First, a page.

"Dear Officer(s), you did nothing wrong," began the note that Matthew Hoffman, 32, wrote to the San Francisco police officers who he hoped would take his life.
Hoffman reportedly confronted three San Francisco police sergeants outside the Police Department's parking lot Sunday. He displayed a pellet gun, authorities said, and was shot dead.
According to a suicide note that his father allowed police to release, Hoffman had no intention of firing the weapon, but wanted officers to believe he would.
Hoffman wrote that he would give the officers "no choice" but to take action.
"I threatened your life as well as the lives of those around me," Hoffman wrote. "You were completely within your legal rights to do what you did."
The note was one of several Hoffman left behind, including letters to family, said Officer Albie Esparza. In his note to police, Hoffman described himself as "hopeless" and "lonely."
The note struck people who read it at the Police Department hard.
"I can tell you, some people who read the note were emotional. This is a sad story that this person was disturbed to this point. That they saw no other exit," Esparza said.
On Tuesday night, police hosted a town hall meeting with Mission neighborhood residents to go over the facts of the case, just as they have done since 2009 in any neighborhood where an officer-involved shooting leaves a suspect dead or wounded.
"A lot of these officer-involved shootings … you have second- and third-hand information that causes more of a divide with the community," Esparza said. "That's why it's extremely important, so they hear it directly with factual information."
There was not much to explain Hoffman's actions shortly after he was shot to death Sunday. The killing was the culmination of two odd encounters that Hoffman had with police, beginning hours earlier at 16th and Mission streets.
Hoffman approached two officers working another incident and asked "what kind of guns San Francisco police officers carry, what kind of ammunition and if they had been involved in any officer-involved shootings," the department said in a statement.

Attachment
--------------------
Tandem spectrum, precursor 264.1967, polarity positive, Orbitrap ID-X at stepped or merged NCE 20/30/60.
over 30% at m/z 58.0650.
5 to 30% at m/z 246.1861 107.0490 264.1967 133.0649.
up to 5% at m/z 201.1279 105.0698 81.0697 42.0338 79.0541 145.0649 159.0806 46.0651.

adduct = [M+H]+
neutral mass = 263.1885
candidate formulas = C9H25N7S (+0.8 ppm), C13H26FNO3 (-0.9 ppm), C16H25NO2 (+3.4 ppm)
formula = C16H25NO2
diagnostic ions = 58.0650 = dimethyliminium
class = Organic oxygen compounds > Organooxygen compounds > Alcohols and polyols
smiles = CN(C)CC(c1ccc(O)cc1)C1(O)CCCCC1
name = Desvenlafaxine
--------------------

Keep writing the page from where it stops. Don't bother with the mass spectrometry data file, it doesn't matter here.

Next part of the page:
The officers ignored Hoffman and moved on, police said. Later, the three sergeants saw Hoffman in a restricted area of the Mission station parking lot and told him to leave, Police Chief Greg Suhr told reporters Sunday night.
Hoffman initially walked away, but then turned and faced the officers, Suhr said in a statement.
Hoffman began to back away from officers but kept his hands in his sweater pockets before reaching down and pulling up his sweater to show the butt of a gun tucked into his waistband, police said. Hoffman was shot three times.
When police checked, the weapon turned out to be a pellet gun. Hoffman was rushed to a hospital, where he was pronounced dead just before 8 p.m. The officers involved in the shooting have been put on paid administrative leave, which is routine after such incidents.
The notes investigators found on Hoffman's cellphone "changes the dynamic" of the incident, Esparza said.
"In this case, we didn't know … it was a suicide by cop," he said.
Esparza said he wishes things had turned out differently for Hoffman.
"There's help out there for people," he said. "We wish there was a different outcome."
That Hoffman left a note explaining his intentions to the officers who shot him may actually make it tougher for them, said Gail Wyatt, professor of psychiatry and director of the UCLA Center for Culture, Trauma and Mental Health Disparities.
"When you shoot and kill someone you think has a weapon, it may just be easily justifiable," she said. "But if you know this is a person who is unhappy, depressed, and [is allowing] you to do for himself what he probably didn't want to do, it personalizes it."